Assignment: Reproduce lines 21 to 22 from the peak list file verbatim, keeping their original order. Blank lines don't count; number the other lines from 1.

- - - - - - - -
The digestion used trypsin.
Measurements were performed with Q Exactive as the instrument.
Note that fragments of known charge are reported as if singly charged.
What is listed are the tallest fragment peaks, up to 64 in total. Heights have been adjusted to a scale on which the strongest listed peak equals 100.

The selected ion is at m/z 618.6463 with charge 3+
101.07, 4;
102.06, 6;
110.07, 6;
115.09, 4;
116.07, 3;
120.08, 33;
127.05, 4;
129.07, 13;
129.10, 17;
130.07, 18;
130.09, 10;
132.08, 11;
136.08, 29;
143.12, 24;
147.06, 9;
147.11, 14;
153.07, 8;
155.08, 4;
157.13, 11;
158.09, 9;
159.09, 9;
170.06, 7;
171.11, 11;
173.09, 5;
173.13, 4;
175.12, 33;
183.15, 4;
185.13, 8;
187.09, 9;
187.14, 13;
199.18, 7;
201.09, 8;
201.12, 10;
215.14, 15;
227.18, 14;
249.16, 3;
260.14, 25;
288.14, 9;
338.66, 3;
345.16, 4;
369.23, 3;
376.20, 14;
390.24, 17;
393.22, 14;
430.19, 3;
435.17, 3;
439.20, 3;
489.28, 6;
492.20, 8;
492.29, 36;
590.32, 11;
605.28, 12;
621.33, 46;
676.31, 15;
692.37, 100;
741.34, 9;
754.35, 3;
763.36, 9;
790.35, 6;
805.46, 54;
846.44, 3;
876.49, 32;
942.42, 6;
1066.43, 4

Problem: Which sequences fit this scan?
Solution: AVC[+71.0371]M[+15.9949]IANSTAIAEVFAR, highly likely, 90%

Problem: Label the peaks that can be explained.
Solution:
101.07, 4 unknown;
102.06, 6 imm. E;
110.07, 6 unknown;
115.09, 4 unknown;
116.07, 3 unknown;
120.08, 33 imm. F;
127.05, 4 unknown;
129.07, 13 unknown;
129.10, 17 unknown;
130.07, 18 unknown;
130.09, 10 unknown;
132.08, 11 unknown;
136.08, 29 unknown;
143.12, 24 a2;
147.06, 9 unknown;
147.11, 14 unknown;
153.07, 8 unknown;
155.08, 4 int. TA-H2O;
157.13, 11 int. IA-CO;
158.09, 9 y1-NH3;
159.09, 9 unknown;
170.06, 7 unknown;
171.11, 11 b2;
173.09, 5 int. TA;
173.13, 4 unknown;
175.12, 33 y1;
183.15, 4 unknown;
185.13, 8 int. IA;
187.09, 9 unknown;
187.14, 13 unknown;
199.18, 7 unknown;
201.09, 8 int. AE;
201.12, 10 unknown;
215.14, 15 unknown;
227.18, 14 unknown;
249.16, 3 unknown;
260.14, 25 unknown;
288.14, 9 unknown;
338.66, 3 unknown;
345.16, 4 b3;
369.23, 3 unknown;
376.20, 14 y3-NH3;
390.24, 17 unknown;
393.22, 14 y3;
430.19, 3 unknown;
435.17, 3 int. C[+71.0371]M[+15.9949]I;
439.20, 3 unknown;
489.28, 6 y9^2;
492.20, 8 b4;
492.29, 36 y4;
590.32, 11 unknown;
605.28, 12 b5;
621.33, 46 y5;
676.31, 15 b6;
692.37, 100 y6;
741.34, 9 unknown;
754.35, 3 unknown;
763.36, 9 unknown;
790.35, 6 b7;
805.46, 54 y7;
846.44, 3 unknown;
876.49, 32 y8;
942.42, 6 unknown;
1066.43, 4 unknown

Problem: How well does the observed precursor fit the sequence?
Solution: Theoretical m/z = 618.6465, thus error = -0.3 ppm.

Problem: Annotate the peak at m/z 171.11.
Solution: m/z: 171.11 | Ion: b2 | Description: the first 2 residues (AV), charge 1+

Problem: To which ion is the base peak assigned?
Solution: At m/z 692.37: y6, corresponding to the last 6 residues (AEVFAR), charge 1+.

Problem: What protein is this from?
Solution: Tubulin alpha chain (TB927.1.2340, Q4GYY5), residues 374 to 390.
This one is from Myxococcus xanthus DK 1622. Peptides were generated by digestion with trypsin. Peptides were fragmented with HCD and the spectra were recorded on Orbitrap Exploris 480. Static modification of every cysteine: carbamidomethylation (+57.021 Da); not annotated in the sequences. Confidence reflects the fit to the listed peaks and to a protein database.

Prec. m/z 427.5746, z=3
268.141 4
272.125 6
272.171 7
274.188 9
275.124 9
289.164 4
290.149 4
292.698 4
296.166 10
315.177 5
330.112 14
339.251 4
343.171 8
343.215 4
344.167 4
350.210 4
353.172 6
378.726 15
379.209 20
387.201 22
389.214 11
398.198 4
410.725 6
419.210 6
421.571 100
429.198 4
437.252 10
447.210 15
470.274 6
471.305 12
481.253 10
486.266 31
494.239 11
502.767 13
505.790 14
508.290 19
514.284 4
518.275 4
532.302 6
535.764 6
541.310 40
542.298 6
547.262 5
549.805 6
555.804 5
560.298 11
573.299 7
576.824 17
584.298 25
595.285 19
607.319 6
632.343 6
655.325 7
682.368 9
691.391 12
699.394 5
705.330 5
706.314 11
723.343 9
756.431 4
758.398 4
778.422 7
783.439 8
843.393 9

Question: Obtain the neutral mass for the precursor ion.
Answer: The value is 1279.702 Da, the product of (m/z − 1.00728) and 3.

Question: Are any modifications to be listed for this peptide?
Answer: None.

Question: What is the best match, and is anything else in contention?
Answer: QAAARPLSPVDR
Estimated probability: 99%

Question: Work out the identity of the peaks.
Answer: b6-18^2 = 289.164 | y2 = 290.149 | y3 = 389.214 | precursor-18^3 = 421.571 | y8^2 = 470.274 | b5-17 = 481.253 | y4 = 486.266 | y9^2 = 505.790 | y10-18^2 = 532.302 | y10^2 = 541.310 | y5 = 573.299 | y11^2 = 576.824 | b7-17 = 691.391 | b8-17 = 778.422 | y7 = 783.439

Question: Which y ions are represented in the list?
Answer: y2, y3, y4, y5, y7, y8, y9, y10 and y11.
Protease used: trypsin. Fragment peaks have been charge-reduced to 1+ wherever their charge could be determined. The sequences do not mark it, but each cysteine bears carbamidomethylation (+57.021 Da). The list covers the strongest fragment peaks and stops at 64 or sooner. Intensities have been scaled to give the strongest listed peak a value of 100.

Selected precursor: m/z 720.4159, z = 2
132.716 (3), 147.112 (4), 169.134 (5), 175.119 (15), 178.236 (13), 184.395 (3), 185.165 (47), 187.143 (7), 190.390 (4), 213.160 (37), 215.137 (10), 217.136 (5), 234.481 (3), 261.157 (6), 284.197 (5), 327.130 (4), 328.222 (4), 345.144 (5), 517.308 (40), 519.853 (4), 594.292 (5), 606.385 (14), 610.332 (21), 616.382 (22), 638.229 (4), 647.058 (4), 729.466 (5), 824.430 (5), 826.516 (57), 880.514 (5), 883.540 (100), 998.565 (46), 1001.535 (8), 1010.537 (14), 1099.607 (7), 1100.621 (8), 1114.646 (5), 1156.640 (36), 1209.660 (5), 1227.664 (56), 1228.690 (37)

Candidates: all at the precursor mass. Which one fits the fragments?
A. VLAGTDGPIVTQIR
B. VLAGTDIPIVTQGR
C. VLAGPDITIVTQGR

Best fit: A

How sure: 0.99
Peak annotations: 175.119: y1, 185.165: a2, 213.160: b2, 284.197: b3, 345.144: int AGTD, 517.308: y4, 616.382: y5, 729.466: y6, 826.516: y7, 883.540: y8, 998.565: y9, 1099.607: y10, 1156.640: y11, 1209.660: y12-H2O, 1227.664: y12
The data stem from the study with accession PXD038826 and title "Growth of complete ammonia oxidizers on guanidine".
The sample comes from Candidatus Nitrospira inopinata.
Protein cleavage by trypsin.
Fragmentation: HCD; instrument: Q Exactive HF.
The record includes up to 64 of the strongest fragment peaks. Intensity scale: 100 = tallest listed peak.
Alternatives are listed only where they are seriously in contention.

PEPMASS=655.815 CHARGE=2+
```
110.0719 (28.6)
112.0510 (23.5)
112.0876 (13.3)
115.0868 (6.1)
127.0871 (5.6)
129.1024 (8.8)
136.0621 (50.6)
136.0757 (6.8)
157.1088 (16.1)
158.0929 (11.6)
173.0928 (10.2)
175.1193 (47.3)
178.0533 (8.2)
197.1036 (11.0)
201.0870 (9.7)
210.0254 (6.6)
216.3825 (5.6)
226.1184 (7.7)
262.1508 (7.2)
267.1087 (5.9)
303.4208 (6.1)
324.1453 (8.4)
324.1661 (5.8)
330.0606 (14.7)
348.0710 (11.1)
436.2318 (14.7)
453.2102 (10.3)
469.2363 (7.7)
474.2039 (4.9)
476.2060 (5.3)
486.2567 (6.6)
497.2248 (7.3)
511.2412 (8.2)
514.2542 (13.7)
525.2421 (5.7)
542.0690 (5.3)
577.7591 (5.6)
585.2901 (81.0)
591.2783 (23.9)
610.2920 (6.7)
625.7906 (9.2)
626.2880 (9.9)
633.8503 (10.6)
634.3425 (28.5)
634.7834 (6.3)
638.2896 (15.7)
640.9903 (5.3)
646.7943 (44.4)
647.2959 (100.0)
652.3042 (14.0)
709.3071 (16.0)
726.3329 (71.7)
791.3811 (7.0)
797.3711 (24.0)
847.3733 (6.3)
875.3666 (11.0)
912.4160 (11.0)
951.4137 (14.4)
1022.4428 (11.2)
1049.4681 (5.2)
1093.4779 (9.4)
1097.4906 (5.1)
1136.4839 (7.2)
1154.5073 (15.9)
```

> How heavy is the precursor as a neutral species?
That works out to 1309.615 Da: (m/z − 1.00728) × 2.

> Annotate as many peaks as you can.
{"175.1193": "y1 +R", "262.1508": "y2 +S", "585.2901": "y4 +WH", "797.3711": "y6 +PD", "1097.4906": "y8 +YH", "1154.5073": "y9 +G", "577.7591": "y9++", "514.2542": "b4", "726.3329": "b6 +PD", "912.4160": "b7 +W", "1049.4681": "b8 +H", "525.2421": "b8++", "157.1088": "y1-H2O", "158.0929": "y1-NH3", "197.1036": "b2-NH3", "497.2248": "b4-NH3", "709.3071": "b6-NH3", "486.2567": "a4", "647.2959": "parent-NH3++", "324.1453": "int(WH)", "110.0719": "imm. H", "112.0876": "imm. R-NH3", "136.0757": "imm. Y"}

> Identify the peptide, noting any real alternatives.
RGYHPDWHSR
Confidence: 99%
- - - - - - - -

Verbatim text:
147.11, 14;
153.07, 8;